Outline and Evaluate Bowlby's Theory.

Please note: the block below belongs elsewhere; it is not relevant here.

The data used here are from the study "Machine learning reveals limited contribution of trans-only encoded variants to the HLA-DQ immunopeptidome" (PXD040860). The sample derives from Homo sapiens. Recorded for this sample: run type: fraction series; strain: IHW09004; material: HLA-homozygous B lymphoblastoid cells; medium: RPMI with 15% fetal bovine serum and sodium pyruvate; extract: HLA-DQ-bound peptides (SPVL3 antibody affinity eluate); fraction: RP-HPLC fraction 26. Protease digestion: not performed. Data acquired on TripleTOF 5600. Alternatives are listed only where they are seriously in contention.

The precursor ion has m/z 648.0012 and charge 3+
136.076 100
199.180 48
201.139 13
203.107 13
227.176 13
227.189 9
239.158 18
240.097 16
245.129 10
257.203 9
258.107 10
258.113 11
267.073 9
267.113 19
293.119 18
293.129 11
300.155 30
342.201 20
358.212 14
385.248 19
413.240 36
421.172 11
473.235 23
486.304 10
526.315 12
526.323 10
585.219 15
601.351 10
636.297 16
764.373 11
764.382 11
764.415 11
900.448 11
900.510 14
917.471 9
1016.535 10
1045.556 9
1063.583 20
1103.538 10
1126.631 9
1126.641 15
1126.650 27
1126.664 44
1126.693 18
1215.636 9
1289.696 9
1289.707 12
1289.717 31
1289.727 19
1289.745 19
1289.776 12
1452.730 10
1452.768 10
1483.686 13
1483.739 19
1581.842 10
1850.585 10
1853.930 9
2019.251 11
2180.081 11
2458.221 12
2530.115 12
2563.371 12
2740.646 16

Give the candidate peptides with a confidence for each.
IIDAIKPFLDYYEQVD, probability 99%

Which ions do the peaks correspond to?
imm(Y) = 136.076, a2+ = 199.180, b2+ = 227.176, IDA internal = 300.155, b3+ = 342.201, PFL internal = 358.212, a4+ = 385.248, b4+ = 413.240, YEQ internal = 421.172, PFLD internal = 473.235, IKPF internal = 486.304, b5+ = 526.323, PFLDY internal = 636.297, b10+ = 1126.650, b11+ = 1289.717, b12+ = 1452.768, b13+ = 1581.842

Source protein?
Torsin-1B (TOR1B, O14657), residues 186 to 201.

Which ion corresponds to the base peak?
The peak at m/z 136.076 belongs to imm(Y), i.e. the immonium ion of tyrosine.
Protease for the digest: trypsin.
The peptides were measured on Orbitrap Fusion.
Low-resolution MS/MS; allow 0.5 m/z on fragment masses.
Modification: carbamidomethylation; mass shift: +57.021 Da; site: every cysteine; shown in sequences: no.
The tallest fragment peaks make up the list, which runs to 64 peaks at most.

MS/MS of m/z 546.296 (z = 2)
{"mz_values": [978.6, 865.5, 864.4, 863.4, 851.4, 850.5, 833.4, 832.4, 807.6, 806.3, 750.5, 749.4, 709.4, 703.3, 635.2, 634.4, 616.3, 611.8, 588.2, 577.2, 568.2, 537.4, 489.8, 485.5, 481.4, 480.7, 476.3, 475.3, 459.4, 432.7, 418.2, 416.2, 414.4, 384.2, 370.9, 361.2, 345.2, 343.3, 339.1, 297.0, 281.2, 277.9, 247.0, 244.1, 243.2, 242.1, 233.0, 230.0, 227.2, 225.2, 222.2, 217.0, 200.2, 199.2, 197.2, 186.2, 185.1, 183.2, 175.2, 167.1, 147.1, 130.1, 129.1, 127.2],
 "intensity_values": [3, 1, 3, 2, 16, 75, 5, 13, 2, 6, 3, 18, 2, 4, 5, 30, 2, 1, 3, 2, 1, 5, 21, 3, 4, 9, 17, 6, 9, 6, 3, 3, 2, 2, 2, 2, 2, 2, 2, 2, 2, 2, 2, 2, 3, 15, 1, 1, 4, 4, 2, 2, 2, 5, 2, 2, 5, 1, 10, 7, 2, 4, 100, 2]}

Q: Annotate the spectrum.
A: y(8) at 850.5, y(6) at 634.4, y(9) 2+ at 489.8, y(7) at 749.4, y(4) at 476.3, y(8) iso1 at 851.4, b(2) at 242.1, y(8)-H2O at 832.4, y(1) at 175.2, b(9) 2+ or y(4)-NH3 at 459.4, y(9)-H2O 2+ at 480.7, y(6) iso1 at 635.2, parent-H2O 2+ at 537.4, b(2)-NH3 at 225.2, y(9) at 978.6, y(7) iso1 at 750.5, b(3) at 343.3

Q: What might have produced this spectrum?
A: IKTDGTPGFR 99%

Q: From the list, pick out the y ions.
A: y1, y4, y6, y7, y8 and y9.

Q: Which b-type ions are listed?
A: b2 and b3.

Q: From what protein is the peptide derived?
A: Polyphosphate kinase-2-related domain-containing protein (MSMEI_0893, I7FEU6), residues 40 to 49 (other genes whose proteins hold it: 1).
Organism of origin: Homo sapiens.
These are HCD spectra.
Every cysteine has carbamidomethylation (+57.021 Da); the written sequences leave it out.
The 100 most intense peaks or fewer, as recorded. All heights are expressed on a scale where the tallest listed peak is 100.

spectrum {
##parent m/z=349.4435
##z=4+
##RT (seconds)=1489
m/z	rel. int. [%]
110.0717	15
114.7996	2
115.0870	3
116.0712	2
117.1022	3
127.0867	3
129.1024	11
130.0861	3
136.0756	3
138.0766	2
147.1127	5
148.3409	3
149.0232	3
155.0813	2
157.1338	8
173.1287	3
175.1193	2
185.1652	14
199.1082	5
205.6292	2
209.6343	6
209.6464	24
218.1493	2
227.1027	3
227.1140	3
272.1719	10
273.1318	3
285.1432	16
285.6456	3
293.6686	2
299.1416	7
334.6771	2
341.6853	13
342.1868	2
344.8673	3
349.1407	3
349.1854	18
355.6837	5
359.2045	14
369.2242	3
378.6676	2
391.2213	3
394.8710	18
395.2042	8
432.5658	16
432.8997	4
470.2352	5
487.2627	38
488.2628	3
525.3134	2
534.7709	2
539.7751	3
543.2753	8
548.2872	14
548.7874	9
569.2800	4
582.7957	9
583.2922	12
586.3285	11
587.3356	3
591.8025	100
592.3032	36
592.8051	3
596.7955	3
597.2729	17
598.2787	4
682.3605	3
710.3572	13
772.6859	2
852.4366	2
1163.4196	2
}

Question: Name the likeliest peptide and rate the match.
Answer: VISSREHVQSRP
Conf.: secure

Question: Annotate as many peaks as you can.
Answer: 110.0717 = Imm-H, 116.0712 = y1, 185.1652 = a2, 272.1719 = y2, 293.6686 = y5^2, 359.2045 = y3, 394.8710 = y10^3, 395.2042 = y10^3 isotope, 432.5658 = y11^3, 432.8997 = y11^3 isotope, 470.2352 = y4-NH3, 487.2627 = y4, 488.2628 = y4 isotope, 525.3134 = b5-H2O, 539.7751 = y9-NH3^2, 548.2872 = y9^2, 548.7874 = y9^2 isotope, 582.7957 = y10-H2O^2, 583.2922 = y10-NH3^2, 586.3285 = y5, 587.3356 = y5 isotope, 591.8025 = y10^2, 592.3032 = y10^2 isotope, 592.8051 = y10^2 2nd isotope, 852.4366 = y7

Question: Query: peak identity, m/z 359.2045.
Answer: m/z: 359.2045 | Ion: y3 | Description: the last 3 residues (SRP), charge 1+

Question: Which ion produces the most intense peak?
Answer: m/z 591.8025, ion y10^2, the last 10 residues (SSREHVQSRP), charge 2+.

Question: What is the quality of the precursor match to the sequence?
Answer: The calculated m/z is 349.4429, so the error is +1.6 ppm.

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Q: Outline and Evaluate Bowlby’s Theory. (12 Marks) Bowlby believed we are born with an innate tendency to form attachments. Bowlby believed that to help us attach we have inborn social releasers are our reactions. For example a baby might giggle to show happiness or cry to show sadness. The crying will act as an inborn social releaser as the mother will come to the aid of her child and try to comfort it always. Bowlby also explains that the first attachment a baby will form is the most important and will be for the rest of their lives; this is what he called monotropy. Monotropy is vital for a baby as their first attachment with their caregiver if secure will provide a good template for future relationships when forming attachments. Bowlby explains that if the baby does not form a good first relationship then their internal working model for future relationships will not be as good and they may have more difficulty in forming attachments. In addition, Bowlby believes that if a child fails to form an attachment in the first three years of their life then they will struggle forming secure and strong attachments in later life because of the idea of a continuity hypothesis which states that there is a link between early attachments and relationships in later life. A study that undermines Bowlby’s theory is Zimmerman’s longitudinal theory. Zimmerman assessed a study of children in Germany by talking to people who know them, seeing how they react in different environments. He discovered that life events e.g. divorce had more of an impact on attachment types than their first specific attachment. This undermines Bowlby’s theory therefore because Zimmerman explains that even if a child does not necessarily have a good first attachment, this does not mean they will struggle forming secure attachments in life. Zimmerman also said that events would have more an impact on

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